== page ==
Mentions: Macroautophagy, commonly referred to as “autophagy”, is the most scrutinized and well known of the three autophagic mechanisms. This “content-blind” pathway relies on the formation of de novo double membrane-bound vesicles to sequester intracellular components, including whole organelles, towards the lysosome [110,111]. This membrane formation mainly relies on the autophagy related protein (Atg) 9, both in yeast and humans [112,113,114,115]. Macroautophagy is found constitutively active but further activation via the mTOR pathway, the mammalian target of rapamycin [116], or the PI3kinase/beclin/vsp34 pathway, also known as mTOR-independent pathway, is possible [117]. Autophagosome formation requires two ubiquitination steps highly regulated by Atg proteins [118,119,120]. Initially Atg12 is conjugated with Atg5, a process involving Atg7 and Atg10 [121,122]. The Atg12-Atg5 complex is later targeted to the autophagosome with Atg16 [123,124]. The second ubiquitination step requires Atg8 (also known by LC3). LC3 is C-terminally cleaved by Atg4 to form LC3-I [125,126], which is then conjugated to the lipid phosphatidylethanolamine (PE) by Atg7 and Atg3 to generate LC3-II [122,127]. Interestingly, the Atg12-Atg5 complex originated from first ubiquitination seems to be necessary for the LC3 processing and localization at the autophagosome membrane (Figure 2A) [128,129].


The Interplay between Alpha-Synuclein Clearance and Spreading.

Lopes da Fonseca T, Villar-Piqué A, Outeiro TF - Biomolecules (2015)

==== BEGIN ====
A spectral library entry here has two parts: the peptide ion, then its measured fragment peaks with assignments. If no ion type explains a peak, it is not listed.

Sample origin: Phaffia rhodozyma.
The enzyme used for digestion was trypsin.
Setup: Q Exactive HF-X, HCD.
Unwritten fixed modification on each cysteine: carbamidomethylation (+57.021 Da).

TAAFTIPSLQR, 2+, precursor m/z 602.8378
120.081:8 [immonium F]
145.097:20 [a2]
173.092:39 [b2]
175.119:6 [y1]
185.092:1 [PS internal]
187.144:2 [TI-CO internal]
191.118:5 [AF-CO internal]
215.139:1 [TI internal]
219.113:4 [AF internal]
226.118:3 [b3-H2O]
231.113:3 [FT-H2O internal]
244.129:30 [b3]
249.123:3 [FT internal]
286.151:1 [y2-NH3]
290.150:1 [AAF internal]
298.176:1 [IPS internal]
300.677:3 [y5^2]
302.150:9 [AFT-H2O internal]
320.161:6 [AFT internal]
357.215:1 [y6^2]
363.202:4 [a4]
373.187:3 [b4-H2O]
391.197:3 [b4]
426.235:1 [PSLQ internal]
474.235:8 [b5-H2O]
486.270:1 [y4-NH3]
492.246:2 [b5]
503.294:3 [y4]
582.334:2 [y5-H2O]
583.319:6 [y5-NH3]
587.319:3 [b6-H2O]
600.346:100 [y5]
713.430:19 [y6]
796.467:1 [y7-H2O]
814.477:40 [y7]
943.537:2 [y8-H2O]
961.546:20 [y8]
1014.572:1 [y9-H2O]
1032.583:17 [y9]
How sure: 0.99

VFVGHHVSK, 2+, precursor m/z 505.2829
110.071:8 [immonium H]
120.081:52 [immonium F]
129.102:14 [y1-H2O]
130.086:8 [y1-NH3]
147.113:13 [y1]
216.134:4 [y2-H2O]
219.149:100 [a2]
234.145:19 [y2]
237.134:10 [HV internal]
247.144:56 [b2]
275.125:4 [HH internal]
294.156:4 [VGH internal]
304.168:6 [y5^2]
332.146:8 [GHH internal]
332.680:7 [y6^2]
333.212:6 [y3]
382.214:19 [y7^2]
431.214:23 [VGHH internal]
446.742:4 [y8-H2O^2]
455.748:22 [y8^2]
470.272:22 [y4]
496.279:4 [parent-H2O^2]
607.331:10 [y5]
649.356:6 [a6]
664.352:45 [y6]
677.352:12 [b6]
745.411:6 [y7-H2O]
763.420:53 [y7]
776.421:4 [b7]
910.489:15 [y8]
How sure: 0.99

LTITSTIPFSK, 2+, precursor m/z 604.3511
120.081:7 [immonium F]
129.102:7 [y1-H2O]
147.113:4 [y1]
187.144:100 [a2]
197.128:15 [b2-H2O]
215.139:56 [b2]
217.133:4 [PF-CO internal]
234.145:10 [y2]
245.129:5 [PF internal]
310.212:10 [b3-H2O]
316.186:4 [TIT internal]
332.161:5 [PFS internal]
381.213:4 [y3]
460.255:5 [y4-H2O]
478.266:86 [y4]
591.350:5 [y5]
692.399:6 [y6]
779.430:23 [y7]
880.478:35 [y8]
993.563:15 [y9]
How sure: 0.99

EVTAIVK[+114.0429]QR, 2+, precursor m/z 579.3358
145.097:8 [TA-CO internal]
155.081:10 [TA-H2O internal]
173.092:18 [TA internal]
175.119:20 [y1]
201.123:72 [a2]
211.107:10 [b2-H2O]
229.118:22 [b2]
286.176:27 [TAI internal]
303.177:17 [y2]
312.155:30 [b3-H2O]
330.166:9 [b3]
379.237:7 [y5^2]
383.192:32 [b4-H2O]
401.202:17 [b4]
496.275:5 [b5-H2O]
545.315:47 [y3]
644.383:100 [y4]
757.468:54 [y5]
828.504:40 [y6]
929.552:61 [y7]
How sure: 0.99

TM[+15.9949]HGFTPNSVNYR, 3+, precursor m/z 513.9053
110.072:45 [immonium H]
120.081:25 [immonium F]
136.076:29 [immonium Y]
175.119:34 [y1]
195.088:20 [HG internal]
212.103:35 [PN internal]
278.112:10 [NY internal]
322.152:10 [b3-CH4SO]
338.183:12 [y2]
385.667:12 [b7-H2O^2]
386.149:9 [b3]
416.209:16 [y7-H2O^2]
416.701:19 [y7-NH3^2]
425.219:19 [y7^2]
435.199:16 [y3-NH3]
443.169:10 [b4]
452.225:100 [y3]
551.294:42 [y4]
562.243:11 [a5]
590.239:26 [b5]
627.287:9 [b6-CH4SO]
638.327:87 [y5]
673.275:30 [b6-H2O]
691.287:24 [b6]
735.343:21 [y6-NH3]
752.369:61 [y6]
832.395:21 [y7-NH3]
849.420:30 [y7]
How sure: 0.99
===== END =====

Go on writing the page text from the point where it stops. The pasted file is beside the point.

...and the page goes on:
α-syn and Macroautophagy. (A) Macroautophagy is composed of fine-tuned machinery that ensures specific target recognition and cargo delivery to the lysosome; (B) Accumulated α-syn increases mTor and decreases Atg7 levels, promoting mislocalization of Atg9 and leading to impairment of macroautophagy; (C) The α-syn familial mutation E46K can inhibit macroautophagy via JNK/Blc2, an mTor independent pathway; (D) On the other hand, two different effects are associated with the A53T α-syn mutation: an increase in mitophagy, and accumulation of autophagosomes due to impaired degradation; (E) α-syn aggregates cannot be degraded by macroautophagy, leading to the impairment of the pathway.
© Copyright Policy
Related In: Results  -  Collection

License
Show All Figures
getmorefigures.php?uid=PMC4496680&req=5

biomolecules-05-00435-f002: α-syn and Macroautophagy. (A) Macroautophagy is composed of fine-tuned machinery that ensures specific target recognition and cargo delivery to the lysosome; (B) Accumulated α-syn increases mTor and decreases Atg7 levels, promoting mislocalization of Atg9 and leading to impairment of macroautophagy; (C) The α-syn familial mutation E46K can inhibit macroautophagy via JNK/Blc2, an mTor independent pathway; (D) On the other hand, two different effects are associated with the A53T α-syn mutation: an increase in mitophagy, and accumulation of autophagosomes due to impaired degradation; (E) α-syn aggregates cannot be degraded by macroautophagy, leading to the impairment of the pathway.